My turn again for the Blog Chain posting!
Today’s topic was started by the lovely Elana Johnson on Mindless Musings. The question before the group is “How do you get your ideas?”
I, for one, am big into “What if?”.
The inspiration for The Edge of Memory started out in a random way. It began as a tv commercial for an insurance company. I don’t watch much TV, although my husband often has it on while I’m doing other things, but the music from this commercial stuck with me so strongly that I googled it. The song turned out to be “Half-Acre” by a band called Hem.
The song is about your home being a touchstone, but the part of the lyrics that got wedged into my imagination was:
I am holding half an acre
Torn from a map of Michigan
And folded in this scrap of paper
Is the land I grew up in.
Half an acre is not very big– my yard and the yard next door. So I began thinking how a small piece of a detailed map would be practically meaningless out of context. And that led to conceptualizing a person who would need to find this out-of-context place. Why would that place be important to the character? And if it was so important, why wouldn’t she know about it already or remember it?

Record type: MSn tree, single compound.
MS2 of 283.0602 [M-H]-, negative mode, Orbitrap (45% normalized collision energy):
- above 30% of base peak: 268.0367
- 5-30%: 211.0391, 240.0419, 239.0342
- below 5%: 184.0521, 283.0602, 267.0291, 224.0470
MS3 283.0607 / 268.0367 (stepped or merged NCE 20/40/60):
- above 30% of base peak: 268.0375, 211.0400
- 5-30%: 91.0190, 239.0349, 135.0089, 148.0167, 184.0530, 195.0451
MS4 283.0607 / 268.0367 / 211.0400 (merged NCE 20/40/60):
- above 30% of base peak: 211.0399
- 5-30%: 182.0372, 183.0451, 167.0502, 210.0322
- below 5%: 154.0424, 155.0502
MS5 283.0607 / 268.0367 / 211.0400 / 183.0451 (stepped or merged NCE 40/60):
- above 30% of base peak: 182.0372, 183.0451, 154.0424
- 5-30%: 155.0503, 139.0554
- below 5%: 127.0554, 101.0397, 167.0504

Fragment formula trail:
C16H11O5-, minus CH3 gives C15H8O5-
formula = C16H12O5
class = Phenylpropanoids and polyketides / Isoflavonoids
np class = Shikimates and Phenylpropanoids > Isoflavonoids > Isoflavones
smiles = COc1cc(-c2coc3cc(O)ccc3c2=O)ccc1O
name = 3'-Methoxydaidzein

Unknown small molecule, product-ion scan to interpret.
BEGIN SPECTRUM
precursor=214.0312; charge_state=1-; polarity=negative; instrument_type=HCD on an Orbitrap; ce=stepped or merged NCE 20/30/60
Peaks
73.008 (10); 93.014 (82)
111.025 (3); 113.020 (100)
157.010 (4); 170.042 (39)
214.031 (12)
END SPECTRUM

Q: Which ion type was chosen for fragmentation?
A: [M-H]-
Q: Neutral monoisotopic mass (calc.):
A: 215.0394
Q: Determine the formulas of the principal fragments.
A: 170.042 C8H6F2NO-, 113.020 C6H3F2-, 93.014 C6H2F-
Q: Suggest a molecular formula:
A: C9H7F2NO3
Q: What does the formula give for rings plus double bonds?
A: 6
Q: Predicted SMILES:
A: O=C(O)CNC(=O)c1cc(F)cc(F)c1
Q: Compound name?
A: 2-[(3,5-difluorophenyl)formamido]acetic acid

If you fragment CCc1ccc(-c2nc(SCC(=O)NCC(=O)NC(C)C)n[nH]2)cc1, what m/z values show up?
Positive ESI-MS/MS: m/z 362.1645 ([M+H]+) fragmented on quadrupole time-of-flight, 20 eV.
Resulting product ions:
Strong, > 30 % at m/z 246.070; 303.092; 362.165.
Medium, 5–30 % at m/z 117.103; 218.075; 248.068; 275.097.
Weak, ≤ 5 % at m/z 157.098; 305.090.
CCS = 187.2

To have a true attachment to the place, I felt like the character needed to have lived there for a good chunk of time. Of course, the longer she’d lived there, the stronger the connection, but also the less likely she wouldn’t already know about it. So then I had to reason why she wouldn’t remember a place where she’d lived. Using my medical background regarding plausible explanations for memory loss, I knew that I would have to give her a pretty traumatic background. That raised questions: Is it better or worse to remember something traumatic? Does the truth really “set you free”?
As a hospitalist pediatrician (an inpatient specialist), I see the sickest of sick kids. And many of the most striking cases I’ve handled have been for victims of abuse. I see patients who get very sick or die from brain, heart, or lung problems, from cancers, from serious infections. Every bad outcome is tragic in pediatrics, but the difference is that in cases of abuse the problem is purposely inflicted. And unlike the other sick patients who usually have a loving entourage of family and friends at the bedside, the victims of abuse are often alone.
And of course, the effects of child abuse don’t stop once physical wounds are healed. They can suffer from prolonged psychological problems: depression, fear of intimacy, anger problems, substance abuse, eating disorders, and hosts of others. The future can seem grim for child abuse survivors, but I like to believe they can find their way to peace and happiness eventually.
So I resolved to write a story of survival and triumph. And entertain the snot out of the reader along the way, natch.
Short answer… Overanalyzing song lyrics allowed me to tap into my medical experience and my mushy hopes for child abuse survivors. Then I made my story as interesting as I could. 😉
Okay Bloggy Peeps, I’m out. The Next Big Idea is over on Mary Lindsey’s site. Write on!